Hockey Costs

Penn State, Shippensburg, York College among 22 colleges that attended Central Pennsylvania Field Hockey Clinic

The sun was beating down on the Palmyra grass pitches on Monday, where more than 150 players learned how to improve their game under instruction from special guests.

PA Revolution, a field hockey club in central Pennsylvania, hosted its fifth annual clinic. It attracted 22 varsity coaches from Division I, II and III schools. The one-day event started at 8:30 a.m. and ended at 4:30 p.m.

The clinic’s intent is to build relationships, said PA Revolution co-founder Jamie Pollock. As players search for a school, clinics like this give both player and coach the opportunity to filter down who is the right match for them.

“It’s no secret that central Pennsylvania is a hockey hotbed,” said Penn State University assistant coach Laura Gebhart.

The fields of Palmyra have been transformed into six stations. At each, the players worked with a college coach for 45 minutes.

“A lot of our roster is from Pennsylvania,” Gebhart said. “And, Penn State has huge name recognition in this area, which is really cool. Many of these young players, who are here, will come to our games and are the most enthusiastic supporters on the sidelines.

Pollock said she and Brandy Michael specifically picked June 13 for this year’s event. That’s two days before the Class of 2024 can begin talking to Division I and Division II coaches about their prospects of playing for them under NCAA rules.

“It’s really cool to see the players excited to see us here and interact in this way,” Gebhart said. “It’s a great source to help them learn about how we train and work with our athletes.”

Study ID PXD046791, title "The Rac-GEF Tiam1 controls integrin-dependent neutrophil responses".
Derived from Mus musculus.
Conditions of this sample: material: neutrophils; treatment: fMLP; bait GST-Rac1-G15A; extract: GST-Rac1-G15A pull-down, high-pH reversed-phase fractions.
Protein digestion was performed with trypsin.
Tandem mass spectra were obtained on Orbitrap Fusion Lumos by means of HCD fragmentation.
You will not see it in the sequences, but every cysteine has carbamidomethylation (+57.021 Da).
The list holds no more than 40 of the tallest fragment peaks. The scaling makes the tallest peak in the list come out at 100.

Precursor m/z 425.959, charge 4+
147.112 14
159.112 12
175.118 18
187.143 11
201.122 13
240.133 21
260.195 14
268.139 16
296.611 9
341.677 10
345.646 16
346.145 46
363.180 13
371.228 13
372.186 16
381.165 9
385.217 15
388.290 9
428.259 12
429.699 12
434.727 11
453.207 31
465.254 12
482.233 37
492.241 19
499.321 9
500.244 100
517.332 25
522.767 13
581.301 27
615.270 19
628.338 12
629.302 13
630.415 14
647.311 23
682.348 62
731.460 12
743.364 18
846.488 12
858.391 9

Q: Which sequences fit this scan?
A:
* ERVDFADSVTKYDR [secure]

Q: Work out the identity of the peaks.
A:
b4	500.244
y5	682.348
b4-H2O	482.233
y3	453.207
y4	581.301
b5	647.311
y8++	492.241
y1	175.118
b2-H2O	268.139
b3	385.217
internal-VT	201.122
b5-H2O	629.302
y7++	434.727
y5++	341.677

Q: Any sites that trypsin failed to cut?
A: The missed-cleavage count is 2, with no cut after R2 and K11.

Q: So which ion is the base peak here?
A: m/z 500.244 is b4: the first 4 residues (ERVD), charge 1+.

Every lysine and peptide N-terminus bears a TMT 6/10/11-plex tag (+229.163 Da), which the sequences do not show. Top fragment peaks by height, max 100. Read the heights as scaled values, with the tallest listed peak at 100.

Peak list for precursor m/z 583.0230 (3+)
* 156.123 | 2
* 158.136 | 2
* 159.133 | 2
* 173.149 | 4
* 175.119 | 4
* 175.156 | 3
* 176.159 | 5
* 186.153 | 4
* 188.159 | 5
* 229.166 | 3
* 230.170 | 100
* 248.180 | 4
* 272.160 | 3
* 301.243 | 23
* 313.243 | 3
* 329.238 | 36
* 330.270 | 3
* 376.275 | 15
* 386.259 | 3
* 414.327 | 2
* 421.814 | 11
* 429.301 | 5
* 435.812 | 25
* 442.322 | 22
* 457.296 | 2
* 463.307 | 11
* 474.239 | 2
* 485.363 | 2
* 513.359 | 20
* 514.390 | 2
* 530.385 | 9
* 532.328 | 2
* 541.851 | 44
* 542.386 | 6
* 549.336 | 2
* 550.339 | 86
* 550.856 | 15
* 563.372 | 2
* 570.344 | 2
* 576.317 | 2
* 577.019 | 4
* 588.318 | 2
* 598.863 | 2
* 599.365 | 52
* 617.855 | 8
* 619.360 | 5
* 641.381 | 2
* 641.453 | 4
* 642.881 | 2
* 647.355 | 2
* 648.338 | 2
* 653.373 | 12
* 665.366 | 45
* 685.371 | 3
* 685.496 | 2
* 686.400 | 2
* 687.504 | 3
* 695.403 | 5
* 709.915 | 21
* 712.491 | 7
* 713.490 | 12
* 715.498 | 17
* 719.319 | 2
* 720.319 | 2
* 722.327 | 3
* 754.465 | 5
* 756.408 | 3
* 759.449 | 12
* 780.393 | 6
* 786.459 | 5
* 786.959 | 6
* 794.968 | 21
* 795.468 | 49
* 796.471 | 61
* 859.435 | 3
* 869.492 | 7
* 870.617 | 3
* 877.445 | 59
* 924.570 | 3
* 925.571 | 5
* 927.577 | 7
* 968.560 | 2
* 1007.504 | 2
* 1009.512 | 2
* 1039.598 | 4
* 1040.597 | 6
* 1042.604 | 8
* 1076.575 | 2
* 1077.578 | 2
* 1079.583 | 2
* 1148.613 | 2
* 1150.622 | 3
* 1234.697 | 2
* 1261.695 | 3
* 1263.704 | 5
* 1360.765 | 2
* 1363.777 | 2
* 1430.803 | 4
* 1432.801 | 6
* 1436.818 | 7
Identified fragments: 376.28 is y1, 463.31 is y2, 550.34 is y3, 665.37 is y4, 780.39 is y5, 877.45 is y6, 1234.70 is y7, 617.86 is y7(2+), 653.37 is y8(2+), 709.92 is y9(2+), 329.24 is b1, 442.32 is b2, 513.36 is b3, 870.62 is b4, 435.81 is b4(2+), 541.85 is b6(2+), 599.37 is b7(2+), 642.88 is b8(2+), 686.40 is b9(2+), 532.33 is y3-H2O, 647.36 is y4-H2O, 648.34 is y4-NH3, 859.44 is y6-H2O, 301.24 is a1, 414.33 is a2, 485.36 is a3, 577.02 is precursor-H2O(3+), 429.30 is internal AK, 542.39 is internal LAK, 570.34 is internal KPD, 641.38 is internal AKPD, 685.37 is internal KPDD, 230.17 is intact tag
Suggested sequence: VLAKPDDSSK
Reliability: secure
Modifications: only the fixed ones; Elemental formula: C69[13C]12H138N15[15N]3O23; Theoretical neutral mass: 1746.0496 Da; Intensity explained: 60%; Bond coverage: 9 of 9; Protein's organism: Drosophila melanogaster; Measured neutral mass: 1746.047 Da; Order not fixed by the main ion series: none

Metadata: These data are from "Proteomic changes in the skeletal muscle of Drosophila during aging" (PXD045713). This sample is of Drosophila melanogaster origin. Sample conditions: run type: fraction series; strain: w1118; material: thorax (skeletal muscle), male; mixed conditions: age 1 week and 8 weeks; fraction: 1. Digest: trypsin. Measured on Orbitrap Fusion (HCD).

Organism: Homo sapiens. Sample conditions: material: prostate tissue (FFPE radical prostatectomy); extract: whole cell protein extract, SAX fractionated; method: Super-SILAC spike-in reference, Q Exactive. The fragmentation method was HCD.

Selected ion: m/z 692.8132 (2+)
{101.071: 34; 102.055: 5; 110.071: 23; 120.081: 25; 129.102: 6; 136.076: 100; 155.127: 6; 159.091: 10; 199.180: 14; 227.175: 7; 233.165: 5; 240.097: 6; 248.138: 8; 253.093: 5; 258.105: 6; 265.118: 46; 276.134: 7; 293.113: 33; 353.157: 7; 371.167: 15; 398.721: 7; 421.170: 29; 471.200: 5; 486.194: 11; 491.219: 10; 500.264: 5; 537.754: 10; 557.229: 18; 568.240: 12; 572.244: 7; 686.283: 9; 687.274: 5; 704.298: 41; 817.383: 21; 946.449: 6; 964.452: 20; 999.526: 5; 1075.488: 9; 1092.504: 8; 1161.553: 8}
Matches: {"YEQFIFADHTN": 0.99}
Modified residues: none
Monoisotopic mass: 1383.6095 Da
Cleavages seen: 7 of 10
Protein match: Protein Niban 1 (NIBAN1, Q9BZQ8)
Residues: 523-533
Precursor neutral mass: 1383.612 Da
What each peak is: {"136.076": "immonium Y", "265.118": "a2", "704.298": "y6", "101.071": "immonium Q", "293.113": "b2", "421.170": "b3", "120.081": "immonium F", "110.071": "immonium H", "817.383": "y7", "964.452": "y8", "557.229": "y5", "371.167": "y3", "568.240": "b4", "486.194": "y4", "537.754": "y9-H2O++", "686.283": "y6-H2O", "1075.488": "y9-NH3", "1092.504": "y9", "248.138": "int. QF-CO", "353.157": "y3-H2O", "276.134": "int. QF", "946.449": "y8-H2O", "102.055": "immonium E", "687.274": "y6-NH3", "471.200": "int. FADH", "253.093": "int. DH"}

His drills focused specifically on defense, the former Penn State field hockey player said.

“High school programs and clubs don’t get into it at a high performance level,” Gebhart said. “I like to focus on some of these concepts that they may have never heard of or seen before.”

There is a “home for everyone,” Gebhart said.

“If you don’t get a call on June 15, there’s nothing wrong with that,” she said. “So many more people are saying June 15 is the start, it’s not the end. If they don’t get the college call they were hoping for, that’s okay too. There are plenty of other opportunities. Keep trying and be open to honest feedback.

PA Revolution’s mission, beyond winning, is to get as many players as possible in front of college coaches, Pollock said. Its coaching staff likes to adhere to a three-pronged approach where the athlete should feel comfortable athletically, academically and socially.

She and Michael were raised in coach Linda Kreiser’s “coaching school,” Pollock said. Kreiser, Lower Dauphin’s head coach, is “very relationship-based.”

“It’s really important to us that our children thrive in this type of environment,” Pollock said. “So at every showcase or tournament that we do, we really strive to meet college coaches because we want them to be able to put a face with a name. Getting to know university coaches is an important aspect of the club world. That’s the end goal.